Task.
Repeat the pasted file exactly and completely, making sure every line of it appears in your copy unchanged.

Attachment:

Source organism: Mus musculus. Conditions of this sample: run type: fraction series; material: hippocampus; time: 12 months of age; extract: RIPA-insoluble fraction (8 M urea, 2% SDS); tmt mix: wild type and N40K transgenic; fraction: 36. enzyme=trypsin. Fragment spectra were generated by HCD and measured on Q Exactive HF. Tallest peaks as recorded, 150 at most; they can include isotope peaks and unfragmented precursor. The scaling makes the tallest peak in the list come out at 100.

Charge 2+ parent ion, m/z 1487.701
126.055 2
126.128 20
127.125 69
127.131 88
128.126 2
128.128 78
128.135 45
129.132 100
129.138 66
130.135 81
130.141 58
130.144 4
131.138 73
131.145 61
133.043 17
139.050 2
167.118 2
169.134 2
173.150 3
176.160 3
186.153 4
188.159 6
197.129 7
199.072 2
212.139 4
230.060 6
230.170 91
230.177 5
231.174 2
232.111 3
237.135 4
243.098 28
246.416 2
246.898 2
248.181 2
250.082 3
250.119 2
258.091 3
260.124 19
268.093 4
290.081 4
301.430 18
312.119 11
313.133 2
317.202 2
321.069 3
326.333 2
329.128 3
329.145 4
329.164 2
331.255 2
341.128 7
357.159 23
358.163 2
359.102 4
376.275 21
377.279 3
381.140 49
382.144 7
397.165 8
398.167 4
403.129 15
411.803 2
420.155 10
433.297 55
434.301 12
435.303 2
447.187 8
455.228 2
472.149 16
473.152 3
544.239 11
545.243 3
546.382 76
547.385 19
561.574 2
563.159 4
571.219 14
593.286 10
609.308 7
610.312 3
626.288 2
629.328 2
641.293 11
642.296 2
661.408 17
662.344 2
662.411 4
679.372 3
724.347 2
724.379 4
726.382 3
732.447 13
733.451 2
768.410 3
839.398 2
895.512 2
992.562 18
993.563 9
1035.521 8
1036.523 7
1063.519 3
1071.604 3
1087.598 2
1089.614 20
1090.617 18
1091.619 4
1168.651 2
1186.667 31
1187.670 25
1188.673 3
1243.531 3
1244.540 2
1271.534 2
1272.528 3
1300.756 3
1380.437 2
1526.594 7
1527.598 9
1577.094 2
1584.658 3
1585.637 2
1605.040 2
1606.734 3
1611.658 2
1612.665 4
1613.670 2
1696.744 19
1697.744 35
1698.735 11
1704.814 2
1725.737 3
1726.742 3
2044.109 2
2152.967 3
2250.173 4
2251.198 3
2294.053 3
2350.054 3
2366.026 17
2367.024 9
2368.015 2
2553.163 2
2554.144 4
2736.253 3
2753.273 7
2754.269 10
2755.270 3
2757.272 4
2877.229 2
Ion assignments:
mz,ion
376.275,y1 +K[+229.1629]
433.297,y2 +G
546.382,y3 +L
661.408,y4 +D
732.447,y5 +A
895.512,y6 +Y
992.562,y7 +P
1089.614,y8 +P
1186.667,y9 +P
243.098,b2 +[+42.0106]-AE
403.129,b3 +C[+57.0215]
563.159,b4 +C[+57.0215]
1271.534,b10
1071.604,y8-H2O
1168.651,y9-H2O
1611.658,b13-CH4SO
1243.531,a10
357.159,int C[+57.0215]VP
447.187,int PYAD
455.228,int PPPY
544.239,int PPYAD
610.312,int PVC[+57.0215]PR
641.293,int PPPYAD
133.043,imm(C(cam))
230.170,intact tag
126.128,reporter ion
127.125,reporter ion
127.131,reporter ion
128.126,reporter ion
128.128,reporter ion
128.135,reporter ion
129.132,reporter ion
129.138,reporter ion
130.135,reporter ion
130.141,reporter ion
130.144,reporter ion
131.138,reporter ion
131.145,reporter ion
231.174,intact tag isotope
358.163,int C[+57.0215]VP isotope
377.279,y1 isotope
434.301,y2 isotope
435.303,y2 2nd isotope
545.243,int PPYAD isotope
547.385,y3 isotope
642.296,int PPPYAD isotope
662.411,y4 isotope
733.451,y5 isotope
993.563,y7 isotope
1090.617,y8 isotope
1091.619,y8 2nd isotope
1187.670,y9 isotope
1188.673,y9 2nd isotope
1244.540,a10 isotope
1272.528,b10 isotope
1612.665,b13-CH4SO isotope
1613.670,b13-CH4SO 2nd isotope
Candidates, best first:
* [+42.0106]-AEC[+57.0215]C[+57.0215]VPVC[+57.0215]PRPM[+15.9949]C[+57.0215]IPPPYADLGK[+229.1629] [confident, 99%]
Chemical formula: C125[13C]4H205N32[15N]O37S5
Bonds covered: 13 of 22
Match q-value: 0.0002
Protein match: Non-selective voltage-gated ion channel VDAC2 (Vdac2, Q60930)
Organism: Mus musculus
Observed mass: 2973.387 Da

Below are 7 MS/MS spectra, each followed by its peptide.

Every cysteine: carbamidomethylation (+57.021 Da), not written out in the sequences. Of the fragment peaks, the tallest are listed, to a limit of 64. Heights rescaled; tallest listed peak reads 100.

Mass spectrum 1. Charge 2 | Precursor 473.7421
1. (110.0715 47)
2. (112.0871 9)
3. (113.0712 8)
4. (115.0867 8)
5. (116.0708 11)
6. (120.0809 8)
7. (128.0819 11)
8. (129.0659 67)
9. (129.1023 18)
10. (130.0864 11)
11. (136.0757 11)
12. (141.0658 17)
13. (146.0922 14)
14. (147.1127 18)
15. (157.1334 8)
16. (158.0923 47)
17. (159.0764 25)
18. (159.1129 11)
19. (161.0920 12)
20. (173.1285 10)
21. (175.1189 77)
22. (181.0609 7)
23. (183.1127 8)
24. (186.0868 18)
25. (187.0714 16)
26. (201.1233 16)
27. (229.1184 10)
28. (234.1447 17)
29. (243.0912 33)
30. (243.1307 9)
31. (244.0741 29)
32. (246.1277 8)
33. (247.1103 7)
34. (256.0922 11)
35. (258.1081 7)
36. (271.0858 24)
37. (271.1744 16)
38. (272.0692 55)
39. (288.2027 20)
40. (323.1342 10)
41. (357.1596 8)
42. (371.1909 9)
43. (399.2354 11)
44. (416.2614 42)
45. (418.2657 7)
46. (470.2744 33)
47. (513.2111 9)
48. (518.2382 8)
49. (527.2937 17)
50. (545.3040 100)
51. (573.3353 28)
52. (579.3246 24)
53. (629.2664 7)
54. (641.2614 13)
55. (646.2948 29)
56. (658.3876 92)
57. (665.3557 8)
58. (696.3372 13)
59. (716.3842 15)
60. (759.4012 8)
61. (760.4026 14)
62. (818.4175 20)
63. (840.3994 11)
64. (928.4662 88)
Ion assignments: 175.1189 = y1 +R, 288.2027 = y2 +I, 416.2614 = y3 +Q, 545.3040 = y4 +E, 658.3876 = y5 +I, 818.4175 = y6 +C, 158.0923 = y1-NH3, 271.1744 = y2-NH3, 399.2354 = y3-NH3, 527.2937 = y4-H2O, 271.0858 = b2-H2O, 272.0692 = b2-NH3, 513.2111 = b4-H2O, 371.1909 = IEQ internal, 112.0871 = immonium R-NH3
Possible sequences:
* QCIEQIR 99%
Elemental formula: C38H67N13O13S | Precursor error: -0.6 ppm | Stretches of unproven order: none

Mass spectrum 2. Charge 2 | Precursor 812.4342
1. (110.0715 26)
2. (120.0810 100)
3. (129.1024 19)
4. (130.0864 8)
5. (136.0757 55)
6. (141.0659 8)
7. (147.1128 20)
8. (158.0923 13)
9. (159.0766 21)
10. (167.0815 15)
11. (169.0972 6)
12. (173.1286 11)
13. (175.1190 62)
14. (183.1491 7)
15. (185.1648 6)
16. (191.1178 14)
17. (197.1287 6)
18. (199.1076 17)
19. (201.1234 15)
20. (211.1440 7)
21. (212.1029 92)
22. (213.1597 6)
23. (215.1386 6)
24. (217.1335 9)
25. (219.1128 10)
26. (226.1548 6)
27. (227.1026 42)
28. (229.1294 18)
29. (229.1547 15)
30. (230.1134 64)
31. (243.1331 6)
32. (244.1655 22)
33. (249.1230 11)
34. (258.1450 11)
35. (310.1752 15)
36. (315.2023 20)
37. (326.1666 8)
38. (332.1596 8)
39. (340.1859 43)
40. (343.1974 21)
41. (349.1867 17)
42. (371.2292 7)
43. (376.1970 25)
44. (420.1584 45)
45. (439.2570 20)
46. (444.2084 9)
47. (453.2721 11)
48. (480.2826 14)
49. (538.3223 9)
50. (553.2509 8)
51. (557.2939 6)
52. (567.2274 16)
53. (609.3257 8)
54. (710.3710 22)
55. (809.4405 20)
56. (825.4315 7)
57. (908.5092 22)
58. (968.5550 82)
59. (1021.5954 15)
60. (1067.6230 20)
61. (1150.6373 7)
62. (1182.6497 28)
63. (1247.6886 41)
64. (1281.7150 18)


Source organism: Mus musculus. Conditions of this sample: run type: fraction series; material: hippocampus; time: 12 months of age; extract: RIPA-insoluble fraction (8 M urea, 2% SDS); tmt mix: wild type and N40K transgenic; fraction: 36. enzyme=trypsin. Fragment spectra were generated by HCD and measured on Q Exactive HF. Tallest peaks as recorded, 150 at most; they can include isotope peaks and unfragmented precursor. The scaling makes the tallest peak in the list come out at 100.

Charge 2+ parent ion, m/z 1487.701
126.055 2
126.128 20
127.125 69
127.131 88
128.126 2
128.128 78
128.135 45
129.132 100
129.138 66
130.135 81
130.141 58
130.144 4
131.138 73
131.145 61
133.043 17
139.050 2
167.118 2
169.134 2
173.150 3
176.160 3
186.153 4
188.159 6
197.129 7
199.072 2
212.139 4
230.060 6
230.170 91
230.177 5
231.174 2
232.111 3
237.135 4
243.098 28
246.416 2
246.898 2
248.181 2
250.082 3
250.119 2
258.091 3
260.124 19
268.093 4
290.081 4
301.430 18
312.119 11
313.133 2
317.202 2
321.069 3
326.333 2
329.128 3
329.145 4
329.164 2
331.255 2
341.128 7
357.159 23
358.163 2
359.102 4
376.275 21
377.279 3
381.140 49
382.144 7
397.165 8
398.167 4
403.129 15
411.803 2
420.155 10
433.297 55
434.301 12
435.303 2
447.187 8
455.228 2
472.149 16
473.152 3
544.239 11
545.243 3
546.382 76
547.385 19
561.574 2
563.159 4
571.219 14
593.286 10
609.308 7
610.312 3
626.288 2
629.328 2
641.293 11
642.296 2
661.408 17
662.344 2
662.411 4
679.372 3
724.347 2
724.379 4
726.382 3
732.447 13
733.451 2
768.410 3
839.398 2
895.512 2
992.562 18
993.563 9
1035.521 8
1036.523 7
1063.519 3
1071.604 3
1087.598 2
1089.614 20
1090.617 18
1091.619 4
1168.651 2
1186.667 31
1187.670 25
1188.673 3
1243.531 3
1244.540 2
1271.534 2
1272.528 3
1300.756 3
1380.437 2
1526.594 7
1527.598 9
1577.094 2
1584.658 3
1585.637 2
1605.040 2
1606.734 3
1611.658 2
1612.665 4
1613.670 2
1696.744 19
1697.744 35
1698.735 11
1704.814 2
1725.737 3
1726.742 3
2044.109 2
2152.967 3
2250.173 4
2251.198 3
2294.053 3
2350.054 3
2366.026 17
2367.024 9
2368.015 2
2553.163 2
2554.144 4
2736.253 3
2753.273 7
2754.269 10
2755.270 3
2757.272 4
2877.229 2
Ion assignments:
mz,ion
376.275,y1 +K[+229.1629]
433.297,y2 +G
546.382,y3 +L
661.408,y4 +D
732.447,y5 +A
895.512,y6 +Y
992.562,y7 +P
1089.614,y8 +P
1186.667,y9 +P
243.098,b2 +[+42.0106]-AE
403.129,b3 +C[+57.0215]
563.159,b4 +C[+57.0215]
1271.534,b10
1071.604,y8-H2O
1168.651,y9-H2O
1611.658,b13-CH4SO
1243.531,a10
357.159,int C[+57.0215]VP
447.187,int PYAD
455.228,int PPPY
544.239,int PPYAD
610.312,int PVC[+57.0215]PR
641.293,int PPPYAD
133.043,imm(C(cam))
230.170,intact tag
126.128,reporter ion
127.125,reporter ion
127.131,reporter ion
128.126,reporter ion
128.128,reporter ion
128.135,reporter ion
129.132,reporter ion
129.138,reporter ion
130.135,reporter ion
130.141,reporter ion
130.144,reporter ion
131.138,reporter ion
131.145,reporter ion
231.174,intact tag isotope
358.163,int C[+57.0215]VP isotope
377.279,y1 isotope
434.301,y2 isotope
435.303,y2 2nd isotope
545.243,int PPYAD isotope
547.385,y3 isotope
642.296,int PPPYAD isotope
662.411,y4 isotope
733.451,y5 isotope
993.563,y7 isotope
1090.617,y8 isotope
1091.619,y8 2nd isotope
1187.670,y9 isotope
1188.673,y9 2nd isotope
1244.540,a10 isotope
1272.528,b10 isotope
1612.665,b13-CH4SO isotope
1613.670,b13-CH4SO 2nd isotope
Candidates, best first:
* [+42.0106]-AEC[+57.0215]C[+57.0215]VPVC[+57.0215]PRPM[+15.9949]C[+57.0215]IPPPYADLGK[+229.1629] [confident, 99%]
Chemical formula: C125[13C]4H205N32[15N]O37S5
Bonds covered: 13 of 22
Match q-value: 0.0002
Protein match: Non-selective voltage-gated ion channel VDAC2 (Vdac2, Q60930)
Organism: Mus musculus
Observed mass: 2973.387 Da

Below are 7 MS/MS spectra, each followed by its peptide.

Every cysteine: carbamidomethylation (+57.021 Da), not written out in the sequences. Of the fragment peaks, the tallest are listed, to a limit of 64. Heights rescaled; tallest listed peak reads 100.

Mass spectrum 1. Charge 2 | Precursor 473.7421
1. (110.0715 47)
2. (112.0871 9)
3. (113.0712 8)
4. (115.0867 8)
5. (116.0708 11)
6. (120.0809 8)
7. (128.0819 11)
8. (129.0659 67)
9. (129.1023 18)
10. (130.0864 11)
11. (136.0757 11)
12. (141.0658 17)
13. (146.0922 14)
14. (147.1127 18)
15. (157.1334 8)
16. (158.0923 47)
17. (159.0764 25)
18. (159.1129 11)
19. (161.0920 12)
20. (173.1285 10)
21. (175.1189 77)
22. (181.0609 7)
23. (183.1127 8)
24. (186.0868 18)
25. (187.0714 16)
26. (201.1233 16)
27. (229.1184 10)
28. (234.1447 17)
29. (243.0912 33)
30. (243.1307 9)
31. (244.0741 29)
32. (246.1277 8)
33. (247.1103 7)
34. (256.0922 11)
35. (258.1081 7)
36. (271.0858 24)
37. (271.1744 16)
38. (272.0692 55)
39. (288.2027 20)
40. (323.1342 10)
41. (357.1596 8)
42. (371.1909 9)
43. (399.2354 11)
44. (416.2614 42)
45. (418.2657 7)
46. (470.2744 33)
47. (513.2111 9)
48. (518.2382 8)
49. (527.2937 17)
50. (545.3040 100)
51. (573.3353 28)
52. (579.3246 24)
53. (629.2664 7)
54. (641.2614 13)
55. (646.2948 29)
56. (658.3876 92)
57. (665.3557 8)
58. (696.3372 13)
59. (716.3842 15)
60. (759.4012 8)
61. (760.4026 14)
62. (818.4175 20)
63. (840.3994 11)
64. (928.4662 88)
Ion assignments: 175.1189 = y1 +R, 288.2027 = y2 +I, 416.2614 = y3 +Q, 545.3040 = y4 +E, 658.3876 = y5 +I, 818.4175 = y6 +C, 158.0923 = y1-NH3, 271.1744 = y2-NH3, 399.2354 = y3-NH3, 527.2937 = y4-H2O, 271.0858 = b2-H2O, 272.0692 = b2-NH3, 513.2111 = b4-H2O, 371.1909 = IEQ internal, 112.0871 = immonium R-NH3
Possible sequences:
* QCIEQIR 99%
Elemental formula: C38H67N13O13S | Precursor error: -0.6 ppm | Stretches of unproven order: none

Mass spectrum 2. Charge 2 | Precursor 812.4342
1. (110.0715 26)
2. (120.0810 100)
3. (129.1024 19)
4. (130.0864 8)
5. (136.0757 55)
6. (141.0659 8)
7. (147.1128 20)
8. (158.0923 13)
9. (159.0766 21)
10. (167.0815 15)
11. (169.0972 6)
12. (173.1286 11)
13. (175.1190 62)
14. (183.1491 7)
15. (185.1648 6)
16. (191.1178 14)
17. (197.1287 6)
18. (199.1076 17)
19. (201.1234 15)
20. (211.1440 7)
21. (212.1029 92)
22. (213.1597 6)
23. (215.1386 6)
24. (217.1335 9)
25. (219.1128 10)
26. (226.1548 6)
27. (227.1026 42)
28. (229.1294 18)
29. (229.1547 15)
30. (230.1134 64)
31. (243.1331 6)
32. (244.1655 22)
33. (249.1230 11)
34. (258.1450 11)
35. (310.1752 15)
36. (315.2023 20)
37. (326.1666 8)
38. (332.1596 8)
39. (340.1859 43)
40. (343.1974 21)
41. (349.1867 17)
42. (371.2292 7)
43. (376.1970 25)
44. (420.1584 45)
45. (439.2570 20)
46. (444.2084 9)
47. (453.2721 11)
48. (480.2826 14)
49. (538.3223 9)
50. (553.2509 8)
51. (557.2939 6)
52. (567.2274 16)
53. (609.3257 8)
54. (710.3710 22)
55. (809.4405 20)
56. (825.4315 7)
57. (908.5092 22)
58. (968.5550 82)
59. (1021.5954 15)
60. (1067.6230 20)
61. (1150.6373 7)
62. (1182.6497 28)
63. (1247.6886 41)
64. (1281.7150 18)